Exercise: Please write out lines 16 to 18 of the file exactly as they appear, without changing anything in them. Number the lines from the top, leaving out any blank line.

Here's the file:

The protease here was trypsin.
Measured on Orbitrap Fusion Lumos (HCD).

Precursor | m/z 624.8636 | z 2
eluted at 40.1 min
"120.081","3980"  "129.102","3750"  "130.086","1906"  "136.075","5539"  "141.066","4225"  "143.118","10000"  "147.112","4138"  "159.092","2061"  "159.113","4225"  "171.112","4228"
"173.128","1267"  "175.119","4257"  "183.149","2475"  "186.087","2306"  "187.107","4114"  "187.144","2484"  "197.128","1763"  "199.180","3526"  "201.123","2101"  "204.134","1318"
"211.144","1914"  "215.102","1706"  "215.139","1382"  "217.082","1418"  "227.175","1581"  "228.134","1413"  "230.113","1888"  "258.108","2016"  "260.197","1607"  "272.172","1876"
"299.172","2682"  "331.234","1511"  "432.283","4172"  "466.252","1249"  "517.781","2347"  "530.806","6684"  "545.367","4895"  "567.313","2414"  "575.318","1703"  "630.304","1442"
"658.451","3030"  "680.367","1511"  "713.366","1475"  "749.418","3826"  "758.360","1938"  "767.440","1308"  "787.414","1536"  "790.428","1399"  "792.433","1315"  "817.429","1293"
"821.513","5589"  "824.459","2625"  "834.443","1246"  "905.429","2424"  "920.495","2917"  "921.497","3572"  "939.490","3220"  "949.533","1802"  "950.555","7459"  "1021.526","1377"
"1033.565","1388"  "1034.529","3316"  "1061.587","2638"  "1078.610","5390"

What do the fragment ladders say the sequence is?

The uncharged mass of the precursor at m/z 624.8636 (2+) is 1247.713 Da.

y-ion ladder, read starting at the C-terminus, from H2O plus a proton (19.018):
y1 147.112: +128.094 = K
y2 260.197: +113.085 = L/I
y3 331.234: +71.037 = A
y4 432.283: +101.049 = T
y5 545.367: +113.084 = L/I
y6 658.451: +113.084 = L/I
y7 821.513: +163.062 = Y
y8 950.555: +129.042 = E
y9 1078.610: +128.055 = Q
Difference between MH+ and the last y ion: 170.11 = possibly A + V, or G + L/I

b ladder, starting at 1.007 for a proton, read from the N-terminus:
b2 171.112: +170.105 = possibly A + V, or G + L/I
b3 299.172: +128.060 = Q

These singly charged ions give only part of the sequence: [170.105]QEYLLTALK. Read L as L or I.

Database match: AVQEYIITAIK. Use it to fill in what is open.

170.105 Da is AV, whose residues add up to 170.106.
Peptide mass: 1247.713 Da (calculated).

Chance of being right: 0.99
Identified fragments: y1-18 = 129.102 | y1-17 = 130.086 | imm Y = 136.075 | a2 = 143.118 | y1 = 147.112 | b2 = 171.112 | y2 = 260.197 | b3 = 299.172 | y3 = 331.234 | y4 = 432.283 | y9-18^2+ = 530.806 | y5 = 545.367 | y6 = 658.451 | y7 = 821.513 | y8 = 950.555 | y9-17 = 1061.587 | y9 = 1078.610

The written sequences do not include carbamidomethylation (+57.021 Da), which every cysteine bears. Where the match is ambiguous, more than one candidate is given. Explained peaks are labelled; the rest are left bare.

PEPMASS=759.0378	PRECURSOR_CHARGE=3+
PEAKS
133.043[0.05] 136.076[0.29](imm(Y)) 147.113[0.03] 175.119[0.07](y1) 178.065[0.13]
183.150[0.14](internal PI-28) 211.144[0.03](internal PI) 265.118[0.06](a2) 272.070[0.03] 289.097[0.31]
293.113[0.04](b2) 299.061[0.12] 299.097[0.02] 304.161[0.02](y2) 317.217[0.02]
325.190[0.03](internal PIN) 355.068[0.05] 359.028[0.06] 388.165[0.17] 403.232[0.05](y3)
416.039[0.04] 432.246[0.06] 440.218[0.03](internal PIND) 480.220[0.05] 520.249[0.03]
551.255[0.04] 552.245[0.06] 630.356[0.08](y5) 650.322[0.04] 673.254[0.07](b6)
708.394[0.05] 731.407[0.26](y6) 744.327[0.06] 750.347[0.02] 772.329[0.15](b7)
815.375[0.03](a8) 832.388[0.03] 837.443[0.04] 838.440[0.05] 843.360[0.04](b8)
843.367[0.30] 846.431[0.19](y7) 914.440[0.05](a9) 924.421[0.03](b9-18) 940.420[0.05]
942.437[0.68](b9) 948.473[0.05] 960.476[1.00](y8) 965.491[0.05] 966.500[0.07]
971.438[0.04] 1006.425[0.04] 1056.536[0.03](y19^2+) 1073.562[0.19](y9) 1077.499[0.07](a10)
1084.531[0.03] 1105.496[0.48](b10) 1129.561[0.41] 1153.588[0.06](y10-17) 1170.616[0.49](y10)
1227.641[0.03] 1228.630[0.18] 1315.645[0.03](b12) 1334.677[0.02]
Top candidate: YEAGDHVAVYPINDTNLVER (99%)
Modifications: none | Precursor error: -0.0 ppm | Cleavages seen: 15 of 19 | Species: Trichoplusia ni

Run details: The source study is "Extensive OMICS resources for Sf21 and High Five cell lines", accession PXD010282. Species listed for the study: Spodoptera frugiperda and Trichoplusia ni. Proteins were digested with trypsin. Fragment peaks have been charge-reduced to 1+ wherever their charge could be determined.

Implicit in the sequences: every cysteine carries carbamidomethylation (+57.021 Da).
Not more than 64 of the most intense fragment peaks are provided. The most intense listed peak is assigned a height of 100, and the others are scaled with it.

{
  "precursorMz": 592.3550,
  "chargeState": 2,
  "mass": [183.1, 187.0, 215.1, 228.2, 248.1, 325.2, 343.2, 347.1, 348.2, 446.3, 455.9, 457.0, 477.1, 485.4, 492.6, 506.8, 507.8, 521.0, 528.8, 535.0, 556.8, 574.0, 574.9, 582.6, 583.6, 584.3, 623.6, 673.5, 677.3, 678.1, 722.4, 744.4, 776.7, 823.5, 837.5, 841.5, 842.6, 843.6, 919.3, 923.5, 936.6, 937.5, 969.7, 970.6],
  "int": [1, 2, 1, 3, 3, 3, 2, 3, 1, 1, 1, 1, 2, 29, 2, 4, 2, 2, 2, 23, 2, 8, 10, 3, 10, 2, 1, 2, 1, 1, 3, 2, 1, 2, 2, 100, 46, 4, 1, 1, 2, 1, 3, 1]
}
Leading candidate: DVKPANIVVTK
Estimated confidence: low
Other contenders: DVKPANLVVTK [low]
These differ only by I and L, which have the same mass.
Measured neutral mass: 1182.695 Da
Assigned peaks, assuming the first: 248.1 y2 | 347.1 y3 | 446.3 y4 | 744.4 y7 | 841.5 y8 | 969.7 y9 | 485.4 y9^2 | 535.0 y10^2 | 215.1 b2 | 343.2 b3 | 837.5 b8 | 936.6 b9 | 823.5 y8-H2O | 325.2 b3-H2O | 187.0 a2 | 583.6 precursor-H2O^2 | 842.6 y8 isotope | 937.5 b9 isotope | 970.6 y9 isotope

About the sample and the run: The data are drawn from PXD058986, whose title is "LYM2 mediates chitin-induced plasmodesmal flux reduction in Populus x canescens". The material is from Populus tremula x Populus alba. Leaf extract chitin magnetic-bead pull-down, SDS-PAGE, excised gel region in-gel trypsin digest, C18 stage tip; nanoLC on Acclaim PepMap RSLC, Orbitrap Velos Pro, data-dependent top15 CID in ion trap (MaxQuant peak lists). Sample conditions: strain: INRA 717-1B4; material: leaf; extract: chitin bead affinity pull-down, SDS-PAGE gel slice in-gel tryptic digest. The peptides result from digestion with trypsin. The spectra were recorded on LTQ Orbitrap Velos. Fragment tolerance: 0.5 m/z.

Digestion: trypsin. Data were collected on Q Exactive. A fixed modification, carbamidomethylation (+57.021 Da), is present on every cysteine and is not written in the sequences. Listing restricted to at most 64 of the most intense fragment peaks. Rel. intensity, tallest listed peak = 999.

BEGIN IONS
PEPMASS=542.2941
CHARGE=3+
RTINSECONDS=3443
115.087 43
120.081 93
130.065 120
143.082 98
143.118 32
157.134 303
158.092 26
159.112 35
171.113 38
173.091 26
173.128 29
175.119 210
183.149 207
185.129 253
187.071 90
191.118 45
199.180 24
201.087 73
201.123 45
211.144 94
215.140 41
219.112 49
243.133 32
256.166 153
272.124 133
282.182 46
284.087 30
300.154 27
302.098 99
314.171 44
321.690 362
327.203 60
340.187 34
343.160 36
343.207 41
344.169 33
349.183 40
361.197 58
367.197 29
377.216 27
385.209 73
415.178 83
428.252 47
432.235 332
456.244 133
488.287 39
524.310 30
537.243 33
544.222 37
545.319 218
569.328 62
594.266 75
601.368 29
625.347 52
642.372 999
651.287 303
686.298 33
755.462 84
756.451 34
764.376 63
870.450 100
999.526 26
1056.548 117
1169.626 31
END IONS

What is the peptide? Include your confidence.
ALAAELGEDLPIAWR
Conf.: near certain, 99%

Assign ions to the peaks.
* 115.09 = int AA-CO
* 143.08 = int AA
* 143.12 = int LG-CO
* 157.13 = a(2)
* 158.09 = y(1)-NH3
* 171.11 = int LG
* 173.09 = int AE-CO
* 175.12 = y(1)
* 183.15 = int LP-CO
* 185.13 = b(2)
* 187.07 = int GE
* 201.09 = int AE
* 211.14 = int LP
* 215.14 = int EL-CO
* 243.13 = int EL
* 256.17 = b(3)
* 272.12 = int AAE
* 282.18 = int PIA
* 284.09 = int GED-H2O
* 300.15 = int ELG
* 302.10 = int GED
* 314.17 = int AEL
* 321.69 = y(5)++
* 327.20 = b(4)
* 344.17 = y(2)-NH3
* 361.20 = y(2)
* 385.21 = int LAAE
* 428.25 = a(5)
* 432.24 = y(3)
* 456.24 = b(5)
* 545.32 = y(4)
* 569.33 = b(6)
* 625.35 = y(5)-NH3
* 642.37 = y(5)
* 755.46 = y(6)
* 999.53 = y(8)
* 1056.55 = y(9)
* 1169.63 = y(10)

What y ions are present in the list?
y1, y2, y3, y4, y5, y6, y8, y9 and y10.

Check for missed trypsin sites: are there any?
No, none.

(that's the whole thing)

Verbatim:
y2 260.197: +113.085 = L/I
y3 331.234: +71.037 = A
y4 432.283: +101.049 = T